- Security chiefs held talks over the terror threat to Parliament, PM reveals
- Comes after a gunman rampaged through Canada's parliament in Ottawa
- Muslim convert named Michael Zehaf-Bibeau shot and killed a soldier
- He was stopped from killing more by heroic sergeant at arms Kevin Vickers
Security chiefs are holding emergency talks over the terror threat to Parliament and other major landmarks following the lone-wolf gun attack in Canada, David Cameron revealed today.
The heads of MI5 and Scotland Yard met this morning to review 'the security of institutions in central London', the Prime Minister said.
It came after a gunman rampaged through Canada's parliament in Ottawa before being shot dead by the heroic sergeant at arms Kevin Vickers.
David Cameron said Britons needed to remain in a state of 'permanent vigilance'
Muslim convert named Michael Zehaf-Bibeau shot and killed a soldier at the city's war memorial before launching his attack on the parliament.
Mr Cameron today urged the British public to maintain 'permanent vigilance' in the face of the global terror threat.
But he said: 'Meetings are taking place to ensure we have all the angles covered.'
Mr Cameron, speaking to the BBC's Asian Network, said: 'I was in a meeting with the Metropolitan Police commissioner and the head of MI5 when the news about Ottawa broke.
'They immediately reassured me that they had been looking at the security of institutions in central London but they would look again to see if there was more that can be done.
'Those meetings are this morning. But from every- thing I see I know we are taking steps across the board to meet the threats we face as a country.'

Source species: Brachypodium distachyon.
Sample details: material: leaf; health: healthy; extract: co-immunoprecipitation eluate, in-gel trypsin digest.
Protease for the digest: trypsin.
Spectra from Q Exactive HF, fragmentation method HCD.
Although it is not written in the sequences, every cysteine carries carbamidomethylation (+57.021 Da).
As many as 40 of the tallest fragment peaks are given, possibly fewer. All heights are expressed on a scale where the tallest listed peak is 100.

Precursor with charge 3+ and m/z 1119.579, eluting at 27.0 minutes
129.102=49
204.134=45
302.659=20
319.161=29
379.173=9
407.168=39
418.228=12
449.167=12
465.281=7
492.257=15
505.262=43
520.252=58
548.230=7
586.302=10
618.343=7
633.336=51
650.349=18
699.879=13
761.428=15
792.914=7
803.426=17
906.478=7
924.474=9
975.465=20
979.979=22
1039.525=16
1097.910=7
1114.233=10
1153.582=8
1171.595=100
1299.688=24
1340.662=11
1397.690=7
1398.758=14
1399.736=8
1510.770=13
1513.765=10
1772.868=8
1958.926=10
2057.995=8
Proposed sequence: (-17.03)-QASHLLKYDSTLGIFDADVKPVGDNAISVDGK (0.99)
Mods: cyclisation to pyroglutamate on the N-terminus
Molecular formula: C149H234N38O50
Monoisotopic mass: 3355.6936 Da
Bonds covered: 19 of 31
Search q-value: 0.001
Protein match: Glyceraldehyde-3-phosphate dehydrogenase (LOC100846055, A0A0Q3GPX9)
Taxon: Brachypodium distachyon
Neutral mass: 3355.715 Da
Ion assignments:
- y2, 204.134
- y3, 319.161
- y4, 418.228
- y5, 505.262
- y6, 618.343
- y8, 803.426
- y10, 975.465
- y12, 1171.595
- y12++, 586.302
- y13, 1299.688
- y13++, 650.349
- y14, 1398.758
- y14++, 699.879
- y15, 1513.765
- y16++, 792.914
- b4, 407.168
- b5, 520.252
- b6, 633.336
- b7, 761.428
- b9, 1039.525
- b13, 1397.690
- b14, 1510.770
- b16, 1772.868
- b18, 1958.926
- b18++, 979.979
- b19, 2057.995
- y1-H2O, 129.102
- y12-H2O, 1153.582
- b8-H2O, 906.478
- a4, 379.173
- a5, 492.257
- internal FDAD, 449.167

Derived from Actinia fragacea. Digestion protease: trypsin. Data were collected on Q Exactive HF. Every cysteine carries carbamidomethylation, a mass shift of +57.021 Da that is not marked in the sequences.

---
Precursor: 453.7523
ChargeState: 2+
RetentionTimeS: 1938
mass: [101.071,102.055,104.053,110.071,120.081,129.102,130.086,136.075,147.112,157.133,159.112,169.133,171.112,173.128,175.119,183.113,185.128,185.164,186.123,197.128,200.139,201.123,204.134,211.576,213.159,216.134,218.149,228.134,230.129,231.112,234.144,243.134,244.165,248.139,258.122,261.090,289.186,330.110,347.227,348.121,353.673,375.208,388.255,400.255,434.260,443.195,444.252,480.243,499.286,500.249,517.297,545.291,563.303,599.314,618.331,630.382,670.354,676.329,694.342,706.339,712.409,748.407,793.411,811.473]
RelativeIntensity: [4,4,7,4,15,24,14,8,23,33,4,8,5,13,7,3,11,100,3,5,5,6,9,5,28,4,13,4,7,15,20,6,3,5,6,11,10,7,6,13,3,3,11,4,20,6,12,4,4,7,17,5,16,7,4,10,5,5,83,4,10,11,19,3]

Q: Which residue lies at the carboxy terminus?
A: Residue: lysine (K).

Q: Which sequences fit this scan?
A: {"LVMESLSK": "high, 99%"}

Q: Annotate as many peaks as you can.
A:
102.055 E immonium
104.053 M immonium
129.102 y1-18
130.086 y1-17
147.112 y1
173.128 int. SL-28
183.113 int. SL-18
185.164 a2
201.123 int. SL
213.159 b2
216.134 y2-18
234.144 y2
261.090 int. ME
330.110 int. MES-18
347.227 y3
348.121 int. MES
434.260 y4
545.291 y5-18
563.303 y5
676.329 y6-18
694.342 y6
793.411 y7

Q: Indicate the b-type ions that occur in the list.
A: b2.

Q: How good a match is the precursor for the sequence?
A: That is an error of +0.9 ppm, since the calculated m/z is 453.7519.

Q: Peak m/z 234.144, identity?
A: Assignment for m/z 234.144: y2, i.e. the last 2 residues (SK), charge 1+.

He said the outrage in Ottawa 'shows that we have to be permanently vigilant against this sort of terrorist threat'.
The UK's terror threat level was raised from 'substantial' to 'severe' — meaning an attack is highly likely — in late August amid fears of a terrorist strike linked to Islamic State or another extremist group.
Parliament's joint security committee will meet shortly. Its chairman Greg Hands told the Standard: 'I'm sure Canada and what happened there will feature in our discussions.
'It's no secret the Canadian Parliament and UK Parliament are two of the most similar legislatures, both in operation and physical building.'
Guidance to people working at Westminster on what to do if gunmen get into one of the buildings may also be updated and re-sent.
Commons authorities have previously advised that if there is a terror attack on Parliament people should try to get fully away rather than hide in offices.
Commons Leader William Hague told MPs he is to send a message of solidarity from the British Parliament to Canada. Labour leader Ed Miliband also said in a speech at Rochester, Kent: 'We stand in solidarity with the Canadian people.'
In Canada, the country's MPs today hailed sergeant-at-arms Kevin Vickers after his swift actions put a stop to the attacker's hail of gunfire.
Mr Vickers, a 58-year-old former Canadian Mountie, shot the assailant.
Vickers has been the House of Commons' head of security since 2005 and will now go down in history as one of its most memorable after he bravely pursued and took down Zehaf-Bibeau.
Despite working for the police for three decades, relatives said the incident was the first time in his career that Vickers had ever shot anyone.
Riveting video taken inside Ottawa's House of Commons makes startlingly real just how heart-thumpingly dangerous the situation was that Vickers heroically diffused.
A rush of armed police can be seen running toward an unseen suspect as the video from Globe and Mail opens.
At the head of the pack is a man moving swiftly with his gun in hand toward Zehaf-Bibeau, who had moments before murdered a reservist who stood guard at Canada's Tomb of the Unknown soldier.
The death of that man, a 24-year-old father of a young son, Nathan Cirillo, would soon be avenged as Vickers takes aim inside the cavernous parliamentary building and fires off multiple shots.
As those shots echo throughout the hall, the video goes wobbly as the men behind their leader Vickers move for cover.
'MPs and Hill staff owe their safety, even lives, to Sergeant at Arms Kevin Vickers who shot attacker just outside the MPs' caucus rooms,' tweeted New Democrat MP Craig Scott.